The display of weapons did not end there, fuelling the overall sense of negativity and near-paranoia, where on numerous occasions when entering shopping malls I found myself metal-scanned and bag-searched. Every security guard sporting a shotgun; again with a worn handle and a silvered barrel, shiny with over-use.

When it was time to leave the city, and to head north-west to the Spanish Colonial town of Vigan, I could not help but breathe a mental sigh to be making my way out of Manila.

During that five-hour journey, the coach made a brief stop at the roadside. I remained on the bus as a troop of children clambered aboard holding baskets of food to sell. Wide-eyed, those children, as they crowded around me; so happy with so much life, wearing their bright coloured t-shirts and equally bright smiles. For a while I entertained them with goofy expressions and they were enthralled, amused; their giggles like cheery music. Making a purchase of something possibly edible squashed into a see-through plastic bag, I handed over a few pesos.

A hint from the bus driver as the engine coughed into life and they soon left, however reluctantly. Their hands waving continuously on the end of enthusiastic arms as we gained speed down the hill. The contrast of the children’s happiness was a vivid polar opposite to the cloak of sadness in Manila.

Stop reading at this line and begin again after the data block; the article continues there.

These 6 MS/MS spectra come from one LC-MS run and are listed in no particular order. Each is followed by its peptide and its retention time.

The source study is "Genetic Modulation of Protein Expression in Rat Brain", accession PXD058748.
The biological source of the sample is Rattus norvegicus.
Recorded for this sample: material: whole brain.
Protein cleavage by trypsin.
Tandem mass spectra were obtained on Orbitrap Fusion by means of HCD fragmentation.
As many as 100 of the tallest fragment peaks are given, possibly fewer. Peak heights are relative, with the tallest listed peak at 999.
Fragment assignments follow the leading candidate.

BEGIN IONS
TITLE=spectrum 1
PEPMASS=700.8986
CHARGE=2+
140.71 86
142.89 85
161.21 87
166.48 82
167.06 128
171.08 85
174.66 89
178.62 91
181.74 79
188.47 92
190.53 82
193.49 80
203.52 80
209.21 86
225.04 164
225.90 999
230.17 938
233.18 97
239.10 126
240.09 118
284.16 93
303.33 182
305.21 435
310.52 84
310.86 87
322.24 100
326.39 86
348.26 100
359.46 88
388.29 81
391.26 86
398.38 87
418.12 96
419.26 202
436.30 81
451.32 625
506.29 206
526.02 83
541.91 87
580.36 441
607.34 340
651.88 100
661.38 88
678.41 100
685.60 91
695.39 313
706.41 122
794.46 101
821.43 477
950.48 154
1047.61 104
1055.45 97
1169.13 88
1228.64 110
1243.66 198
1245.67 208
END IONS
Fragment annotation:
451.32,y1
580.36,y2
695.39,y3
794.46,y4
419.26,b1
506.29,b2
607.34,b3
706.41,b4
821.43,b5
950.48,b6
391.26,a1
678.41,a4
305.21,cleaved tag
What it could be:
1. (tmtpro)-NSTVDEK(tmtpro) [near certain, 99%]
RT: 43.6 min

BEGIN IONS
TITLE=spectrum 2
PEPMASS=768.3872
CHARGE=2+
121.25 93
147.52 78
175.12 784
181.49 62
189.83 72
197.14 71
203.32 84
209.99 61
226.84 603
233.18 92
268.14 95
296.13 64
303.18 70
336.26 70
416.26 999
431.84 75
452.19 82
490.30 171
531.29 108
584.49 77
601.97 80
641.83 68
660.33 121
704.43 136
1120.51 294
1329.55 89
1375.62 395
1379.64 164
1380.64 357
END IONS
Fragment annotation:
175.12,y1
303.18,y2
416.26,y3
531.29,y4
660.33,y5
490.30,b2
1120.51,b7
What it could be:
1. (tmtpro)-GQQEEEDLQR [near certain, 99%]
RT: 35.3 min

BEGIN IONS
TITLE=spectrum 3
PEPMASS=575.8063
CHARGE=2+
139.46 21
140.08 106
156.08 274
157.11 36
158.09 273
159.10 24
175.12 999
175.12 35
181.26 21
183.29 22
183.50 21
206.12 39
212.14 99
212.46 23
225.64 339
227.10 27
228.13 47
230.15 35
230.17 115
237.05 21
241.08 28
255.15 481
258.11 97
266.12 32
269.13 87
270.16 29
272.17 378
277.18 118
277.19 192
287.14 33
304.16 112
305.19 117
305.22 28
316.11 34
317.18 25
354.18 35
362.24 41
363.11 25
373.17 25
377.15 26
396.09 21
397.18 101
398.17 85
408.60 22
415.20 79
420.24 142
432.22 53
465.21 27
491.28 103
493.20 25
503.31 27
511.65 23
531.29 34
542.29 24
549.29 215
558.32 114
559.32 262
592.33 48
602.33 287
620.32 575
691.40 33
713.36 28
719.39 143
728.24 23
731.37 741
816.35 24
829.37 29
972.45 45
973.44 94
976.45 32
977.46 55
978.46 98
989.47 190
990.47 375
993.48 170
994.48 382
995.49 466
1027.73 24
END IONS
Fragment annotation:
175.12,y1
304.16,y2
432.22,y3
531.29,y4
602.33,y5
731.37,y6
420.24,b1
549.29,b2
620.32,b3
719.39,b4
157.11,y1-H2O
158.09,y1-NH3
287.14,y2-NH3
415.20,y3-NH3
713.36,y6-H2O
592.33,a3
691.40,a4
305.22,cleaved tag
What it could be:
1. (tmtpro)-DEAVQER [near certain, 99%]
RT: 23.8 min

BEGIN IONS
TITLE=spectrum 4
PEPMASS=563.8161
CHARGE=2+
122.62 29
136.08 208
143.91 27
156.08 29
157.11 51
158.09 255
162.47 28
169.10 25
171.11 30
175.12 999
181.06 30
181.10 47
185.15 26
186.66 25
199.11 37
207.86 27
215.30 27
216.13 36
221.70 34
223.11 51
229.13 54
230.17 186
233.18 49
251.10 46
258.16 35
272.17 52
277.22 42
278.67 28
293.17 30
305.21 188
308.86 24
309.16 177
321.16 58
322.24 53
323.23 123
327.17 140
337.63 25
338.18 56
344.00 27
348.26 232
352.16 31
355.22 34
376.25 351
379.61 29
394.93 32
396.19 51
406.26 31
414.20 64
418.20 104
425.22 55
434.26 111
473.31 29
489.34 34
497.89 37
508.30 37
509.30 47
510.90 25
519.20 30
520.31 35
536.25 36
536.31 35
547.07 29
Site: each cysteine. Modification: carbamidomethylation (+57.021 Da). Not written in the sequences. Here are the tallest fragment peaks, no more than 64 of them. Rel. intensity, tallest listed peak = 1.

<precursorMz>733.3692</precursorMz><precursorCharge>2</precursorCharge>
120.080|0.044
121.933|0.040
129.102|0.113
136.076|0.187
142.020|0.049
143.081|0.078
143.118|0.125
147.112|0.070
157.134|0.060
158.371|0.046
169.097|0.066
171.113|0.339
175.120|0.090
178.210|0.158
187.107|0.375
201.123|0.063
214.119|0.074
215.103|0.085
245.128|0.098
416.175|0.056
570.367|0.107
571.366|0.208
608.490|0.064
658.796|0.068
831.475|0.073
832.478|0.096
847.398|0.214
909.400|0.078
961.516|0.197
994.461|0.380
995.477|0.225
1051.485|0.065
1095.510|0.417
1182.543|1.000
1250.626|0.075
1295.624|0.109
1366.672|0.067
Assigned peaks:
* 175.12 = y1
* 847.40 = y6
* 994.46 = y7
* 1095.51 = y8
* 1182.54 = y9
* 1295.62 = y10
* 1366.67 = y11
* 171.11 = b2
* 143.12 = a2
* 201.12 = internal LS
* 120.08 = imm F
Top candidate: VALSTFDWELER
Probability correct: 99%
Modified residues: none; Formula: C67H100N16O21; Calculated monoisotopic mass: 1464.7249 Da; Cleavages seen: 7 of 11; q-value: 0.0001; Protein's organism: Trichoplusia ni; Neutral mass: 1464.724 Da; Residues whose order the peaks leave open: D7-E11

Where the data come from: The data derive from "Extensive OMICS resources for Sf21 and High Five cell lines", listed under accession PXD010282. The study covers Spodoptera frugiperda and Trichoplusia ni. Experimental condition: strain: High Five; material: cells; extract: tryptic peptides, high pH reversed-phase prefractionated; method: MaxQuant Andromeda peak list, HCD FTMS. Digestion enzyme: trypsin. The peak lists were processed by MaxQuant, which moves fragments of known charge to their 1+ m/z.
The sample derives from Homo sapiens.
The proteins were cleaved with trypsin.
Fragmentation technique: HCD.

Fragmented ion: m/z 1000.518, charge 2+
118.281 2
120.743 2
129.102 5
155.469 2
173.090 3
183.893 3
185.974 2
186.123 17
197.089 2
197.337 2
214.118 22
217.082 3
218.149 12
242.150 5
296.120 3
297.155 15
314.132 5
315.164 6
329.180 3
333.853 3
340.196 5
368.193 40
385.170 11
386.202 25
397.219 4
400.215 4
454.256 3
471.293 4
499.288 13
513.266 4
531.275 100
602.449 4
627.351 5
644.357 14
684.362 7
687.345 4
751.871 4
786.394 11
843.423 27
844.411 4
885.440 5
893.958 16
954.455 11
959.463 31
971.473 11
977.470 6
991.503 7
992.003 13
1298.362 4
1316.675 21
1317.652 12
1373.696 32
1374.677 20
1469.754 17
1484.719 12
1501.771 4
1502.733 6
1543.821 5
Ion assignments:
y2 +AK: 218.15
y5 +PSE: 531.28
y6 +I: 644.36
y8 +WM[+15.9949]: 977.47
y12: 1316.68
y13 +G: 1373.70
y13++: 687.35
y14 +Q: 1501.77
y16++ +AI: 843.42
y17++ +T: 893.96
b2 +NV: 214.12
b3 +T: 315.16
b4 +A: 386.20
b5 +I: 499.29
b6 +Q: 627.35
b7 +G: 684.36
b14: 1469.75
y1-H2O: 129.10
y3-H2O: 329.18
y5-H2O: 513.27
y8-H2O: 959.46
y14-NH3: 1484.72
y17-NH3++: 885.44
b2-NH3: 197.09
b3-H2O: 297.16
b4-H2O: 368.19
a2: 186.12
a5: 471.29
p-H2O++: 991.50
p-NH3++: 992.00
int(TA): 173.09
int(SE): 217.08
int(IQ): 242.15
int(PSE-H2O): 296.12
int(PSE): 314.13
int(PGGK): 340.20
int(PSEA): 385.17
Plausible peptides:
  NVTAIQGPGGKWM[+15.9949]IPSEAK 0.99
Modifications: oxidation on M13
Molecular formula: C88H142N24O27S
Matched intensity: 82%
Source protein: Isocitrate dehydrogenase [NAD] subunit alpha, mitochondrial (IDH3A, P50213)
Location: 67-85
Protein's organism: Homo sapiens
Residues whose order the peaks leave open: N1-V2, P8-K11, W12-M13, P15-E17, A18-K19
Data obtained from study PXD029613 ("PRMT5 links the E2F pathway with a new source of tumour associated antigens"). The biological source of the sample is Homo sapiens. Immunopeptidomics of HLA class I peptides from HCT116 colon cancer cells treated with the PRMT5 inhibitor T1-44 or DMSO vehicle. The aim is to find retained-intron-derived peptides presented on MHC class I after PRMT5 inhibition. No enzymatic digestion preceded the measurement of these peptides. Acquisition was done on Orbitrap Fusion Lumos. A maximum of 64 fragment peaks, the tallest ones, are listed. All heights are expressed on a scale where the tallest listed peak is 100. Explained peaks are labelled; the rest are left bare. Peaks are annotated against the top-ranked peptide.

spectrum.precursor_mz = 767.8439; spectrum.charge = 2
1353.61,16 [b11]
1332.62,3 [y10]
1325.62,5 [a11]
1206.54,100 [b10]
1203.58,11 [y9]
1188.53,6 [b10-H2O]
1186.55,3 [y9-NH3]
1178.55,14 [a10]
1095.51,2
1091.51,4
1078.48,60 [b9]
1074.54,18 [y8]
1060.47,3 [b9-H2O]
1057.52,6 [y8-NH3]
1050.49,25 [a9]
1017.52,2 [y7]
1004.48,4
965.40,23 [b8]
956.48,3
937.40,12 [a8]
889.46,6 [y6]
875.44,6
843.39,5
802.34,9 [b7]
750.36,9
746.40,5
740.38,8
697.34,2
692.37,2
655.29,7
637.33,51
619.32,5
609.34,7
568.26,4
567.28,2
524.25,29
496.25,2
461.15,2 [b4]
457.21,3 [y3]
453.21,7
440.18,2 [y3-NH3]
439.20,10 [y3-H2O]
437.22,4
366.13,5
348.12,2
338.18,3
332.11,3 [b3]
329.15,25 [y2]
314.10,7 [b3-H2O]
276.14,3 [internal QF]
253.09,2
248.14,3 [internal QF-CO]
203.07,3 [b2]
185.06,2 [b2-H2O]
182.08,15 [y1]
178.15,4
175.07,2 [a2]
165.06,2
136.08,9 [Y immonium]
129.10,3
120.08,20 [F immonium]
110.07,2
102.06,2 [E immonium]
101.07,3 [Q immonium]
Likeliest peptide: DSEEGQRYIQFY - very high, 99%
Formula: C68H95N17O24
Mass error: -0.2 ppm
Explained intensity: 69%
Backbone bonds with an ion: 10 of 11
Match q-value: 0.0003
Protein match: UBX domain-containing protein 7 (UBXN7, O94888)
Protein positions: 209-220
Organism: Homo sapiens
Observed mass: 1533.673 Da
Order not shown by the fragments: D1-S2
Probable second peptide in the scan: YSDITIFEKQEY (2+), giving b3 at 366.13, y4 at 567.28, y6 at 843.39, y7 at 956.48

Once in Vigan, I was greeted with locals proudly doffing cowboy hats, and kalesas (horse-drawn carriages) riding alongside the commonplace 4x4 and the motorbike. Here I found myself breathing both in and out freely, soaking up the quaint display of charms you would almost come to recognise in a 60s Western.

Narrow cobbled streets lined with antiquated houses, their wrought-iron balconies and wooden-beamed frontages a romantic slant surrounding me. The occasional jeepney and traysikel (motorbike and sidecar), cruising past giving each kalesa – and there are so many – a wide berth. Pedestrians carrying goods upon their heads, wearing smiles for this recently arrived tourist, move to and fro between the many shops and restaurants.

Very soon the veneer of pleasantries peeled back to reveal the occasional salivating horse, an unhealthily solemn hang to its head. Street corners and doorways sited beggars, and again those twin arches shone golden; sunlight lancing off that emblem of taunt, standing proud beside collapsing mansions and shut-down museums.

Vigan, it seemed, was not without its problems, yet still they had a McDonald’s serving Happy Meals.

Author photo (c)Christopher Shoebridge
Mark Cassell lives in a rural part of the UK with his wife and a number of animals. He often dreams of dystopian futures, peculiar creatures, and flitting shadows. Primarily a horror writer, his steampunk, fantasy, and SF stories have featured in several anthologies and ezines.

His debut novel, The Shadow Fabric, is a supernatural story and is available from Amazon.

Twitter: @Mark_Cassell Facebook: